Those of you of a certain age remember the name Chandra Levy. There was a time, back in the summer of 2001, when you couldn’t turn on the news without hearing it. Her story started out innocuous enough: A vivacious young college student comes to Washington for an internship, hoping to build the foundation for a career in politics, and impresses everyone with her hard work and ambition. But she also attracts the attention of someone else. He’s handsome and charismatic, and happens to be a member of the House of Representatives. He’s also married—but that doesn’t stop him from making his move.
He strikes up a relationship with her, which quickly turns into an affair. It’s not his first, and it’s not his only one, but to her it’s something special. She tells her family back home in California about the Congressman, who represents their district, but they keep her secret in confidence. She’s just a kid, after all, and they don’t want to put her in the middle of a scandal—which suits the Congressman just fine. It’s a familiar dance in DC, where the young and beautiful seek out the older and more powerful.
Then comes that day in May of that year, when she goes missing—and suddenly she’s a secret that the Congressman can no longer keep. The girl’s parents tell the media. The media hound the Congressman. What does he know about her disappearance? Was he involved in it somehow? Suddenly her picture is everywhere—and so is his. Meanwhile, the police are searching for her, but they have no clues. It’s a mystery, and nobody seems to have any answers.
Is it any wonder that Chandra Levy commanded so much attention?
It’s all anyone could talk about back then, along with Representative Gary Condit—a name largely unknown outside of his hometown of Modesto, until he became the face of predatory Washington. It was in this environment that John Conyers, who has now been exposed for his own alleged predatory practices, pursued another intern—a 20 year old woman named Courtney Morse, who recounted her story to the Washington Post.
Morse had worked in Conyers’ office for several months without any problems, until one evening when everything changed:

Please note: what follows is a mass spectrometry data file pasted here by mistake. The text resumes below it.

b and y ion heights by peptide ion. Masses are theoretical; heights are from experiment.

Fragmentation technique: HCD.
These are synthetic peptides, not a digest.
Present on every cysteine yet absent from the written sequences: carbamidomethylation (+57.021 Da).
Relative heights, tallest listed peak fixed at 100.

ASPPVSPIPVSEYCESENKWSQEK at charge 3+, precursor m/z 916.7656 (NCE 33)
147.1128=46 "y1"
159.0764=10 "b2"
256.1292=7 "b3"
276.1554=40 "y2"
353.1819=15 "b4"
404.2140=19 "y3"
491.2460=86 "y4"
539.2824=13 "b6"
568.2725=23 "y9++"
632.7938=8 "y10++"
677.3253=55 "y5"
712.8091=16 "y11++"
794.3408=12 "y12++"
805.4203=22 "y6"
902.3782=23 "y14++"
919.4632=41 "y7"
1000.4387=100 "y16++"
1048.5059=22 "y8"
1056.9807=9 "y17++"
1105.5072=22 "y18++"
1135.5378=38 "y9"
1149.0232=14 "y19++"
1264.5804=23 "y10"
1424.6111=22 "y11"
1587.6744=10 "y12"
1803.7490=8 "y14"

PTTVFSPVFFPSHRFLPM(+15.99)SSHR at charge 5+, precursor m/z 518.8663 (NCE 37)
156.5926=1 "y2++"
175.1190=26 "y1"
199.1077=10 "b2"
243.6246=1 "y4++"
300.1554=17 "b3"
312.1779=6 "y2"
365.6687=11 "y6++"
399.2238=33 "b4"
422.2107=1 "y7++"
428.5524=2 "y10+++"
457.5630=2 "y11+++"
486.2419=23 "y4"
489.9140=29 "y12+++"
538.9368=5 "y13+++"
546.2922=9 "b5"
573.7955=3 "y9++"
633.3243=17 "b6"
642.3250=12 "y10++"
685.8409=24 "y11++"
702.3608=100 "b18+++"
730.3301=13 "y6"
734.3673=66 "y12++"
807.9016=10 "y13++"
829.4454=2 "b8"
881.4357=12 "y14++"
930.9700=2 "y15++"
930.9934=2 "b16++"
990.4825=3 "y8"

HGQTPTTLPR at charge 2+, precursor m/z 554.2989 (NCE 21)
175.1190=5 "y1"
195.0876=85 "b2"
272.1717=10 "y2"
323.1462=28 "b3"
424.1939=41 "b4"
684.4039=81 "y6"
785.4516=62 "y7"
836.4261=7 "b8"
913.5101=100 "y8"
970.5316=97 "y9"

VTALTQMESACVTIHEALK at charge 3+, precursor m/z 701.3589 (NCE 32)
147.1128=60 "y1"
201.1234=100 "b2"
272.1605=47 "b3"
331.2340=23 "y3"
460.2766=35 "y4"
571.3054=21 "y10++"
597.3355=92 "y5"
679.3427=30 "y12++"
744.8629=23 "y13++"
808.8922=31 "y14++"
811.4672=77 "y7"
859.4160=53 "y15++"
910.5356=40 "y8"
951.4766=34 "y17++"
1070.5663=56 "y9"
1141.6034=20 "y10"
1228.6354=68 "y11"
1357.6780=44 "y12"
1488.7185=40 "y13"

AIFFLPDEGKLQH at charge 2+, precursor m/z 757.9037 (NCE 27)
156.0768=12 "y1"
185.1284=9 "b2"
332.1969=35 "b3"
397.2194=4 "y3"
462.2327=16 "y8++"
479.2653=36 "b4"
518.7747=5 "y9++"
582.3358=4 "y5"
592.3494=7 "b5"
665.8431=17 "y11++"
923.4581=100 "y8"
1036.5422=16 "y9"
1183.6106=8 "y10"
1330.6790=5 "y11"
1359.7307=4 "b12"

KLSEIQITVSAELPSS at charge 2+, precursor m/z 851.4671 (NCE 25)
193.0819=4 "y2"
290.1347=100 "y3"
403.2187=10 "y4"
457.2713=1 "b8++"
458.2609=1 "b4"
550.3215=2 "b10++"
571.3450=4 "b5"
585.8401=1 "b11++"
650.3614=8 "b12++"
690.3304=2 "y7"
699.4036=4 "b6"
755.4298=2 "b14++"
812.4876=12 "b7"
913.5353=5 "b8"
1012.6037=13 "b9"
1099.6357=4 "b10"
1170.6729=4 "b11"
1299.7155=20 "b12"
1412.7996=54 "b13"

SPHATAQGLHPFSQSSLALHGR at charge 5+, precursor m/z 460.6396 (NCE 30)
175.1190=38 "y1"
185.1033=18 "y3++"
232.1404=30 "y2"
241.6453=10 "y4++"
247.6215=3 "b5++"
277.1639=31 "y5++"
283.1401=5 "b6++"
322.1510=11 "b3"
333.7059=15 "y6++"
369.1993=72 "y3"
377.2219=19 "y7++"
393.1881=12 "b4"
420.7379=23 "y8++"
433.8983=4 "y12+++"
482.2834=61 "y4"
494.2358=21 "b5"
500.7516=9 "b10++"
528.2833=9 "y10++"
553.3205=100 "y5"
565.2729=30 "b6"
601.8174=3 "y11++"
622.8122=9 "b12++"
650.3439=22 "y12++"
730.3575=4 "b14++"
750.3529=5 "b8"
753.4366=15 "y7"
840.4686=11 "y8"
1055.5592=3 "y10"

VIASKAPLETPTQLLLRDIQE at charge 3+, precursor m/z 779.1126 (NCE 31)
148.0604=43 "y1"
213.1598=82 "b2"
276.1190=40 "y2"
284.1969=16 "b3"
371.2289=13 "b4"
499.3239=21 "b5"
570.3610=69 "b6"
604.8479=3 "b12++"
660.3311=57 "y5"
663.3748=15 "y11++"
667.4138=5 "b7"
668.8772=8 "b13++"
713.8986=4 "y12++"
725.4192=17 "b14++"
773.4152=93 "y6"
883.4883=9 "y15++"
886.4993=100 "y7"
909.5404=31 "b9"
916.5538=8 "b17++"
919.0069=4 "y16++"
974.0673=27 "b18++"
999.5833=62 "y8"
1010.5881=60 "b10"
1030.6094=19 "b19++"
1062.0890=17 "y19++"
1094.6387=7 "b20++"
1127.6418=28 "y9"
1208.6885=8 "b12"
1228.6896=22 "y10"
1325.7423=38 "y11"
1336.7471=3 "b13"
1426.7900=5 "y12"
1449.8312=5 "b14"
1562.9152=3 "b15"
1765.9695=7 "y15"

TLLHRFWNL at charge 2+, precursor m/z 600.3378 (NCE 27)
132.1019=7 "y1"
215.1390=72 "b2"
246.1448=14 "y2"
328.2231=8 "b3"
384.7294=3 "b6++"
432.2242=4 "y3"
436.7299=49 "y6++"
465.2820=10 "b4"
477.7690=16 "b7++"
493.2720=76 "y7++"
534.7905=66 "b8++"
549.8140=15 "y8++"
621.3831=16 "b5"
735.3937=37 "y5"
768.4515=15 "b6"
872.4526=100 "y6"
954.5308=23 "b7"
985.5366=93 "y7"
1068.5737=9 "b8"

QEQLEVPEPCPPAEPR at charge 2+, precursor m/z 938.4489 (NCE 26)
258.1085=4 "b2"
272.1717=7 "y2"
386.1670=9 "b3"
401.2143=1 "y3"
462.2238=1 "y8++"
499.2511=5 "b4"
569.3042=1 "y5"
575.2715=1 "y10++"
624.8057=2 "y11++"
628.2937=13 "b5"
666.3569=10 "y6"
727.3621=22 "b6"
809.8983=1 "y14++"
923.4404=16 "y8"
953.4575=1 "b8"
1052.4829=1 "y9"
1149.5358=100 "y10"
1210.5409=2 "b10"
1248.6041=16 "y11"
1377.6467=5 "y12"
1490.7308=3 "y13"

Morse told The Post she quit her internship after Conyers drove her home from work one night, wrapped his hand around hers as it rested in her lap, and told her he was interested in a sexual relationship. When she rejected his advances, Morse said he brought up the then-developing investigation into the disappearance of former federal intern Chandra Levy.“He said he had insider information on the case. I don’t know if he meant it to be threatening, but I took it that way,” Morse said in an interview. “I got out of the car and ran.”
I have no idea what could be going through a man’s mind when, after getting turned down for sex, he mentions a girl that has gone missing and is presumed dead—but I can venture a pretty good guess about what Morse was thinking. Is he suggesting that he had something to do with her disappearance? Or is he saying that he can do exactly the same thing to me if I don’t give him what he wants? Conyers was, after all, a powerful politician and Morse was just a lowly intern. A man like that could get away with anything.
Talk about terrifying. It’s no wonder Morse ran away.
And yet it still took another sixteen years for John Conyers to be forced out, even though his predilections were well known.
Conyers’ behavior was creepy, to be sure—but creepier still is the system that protected him.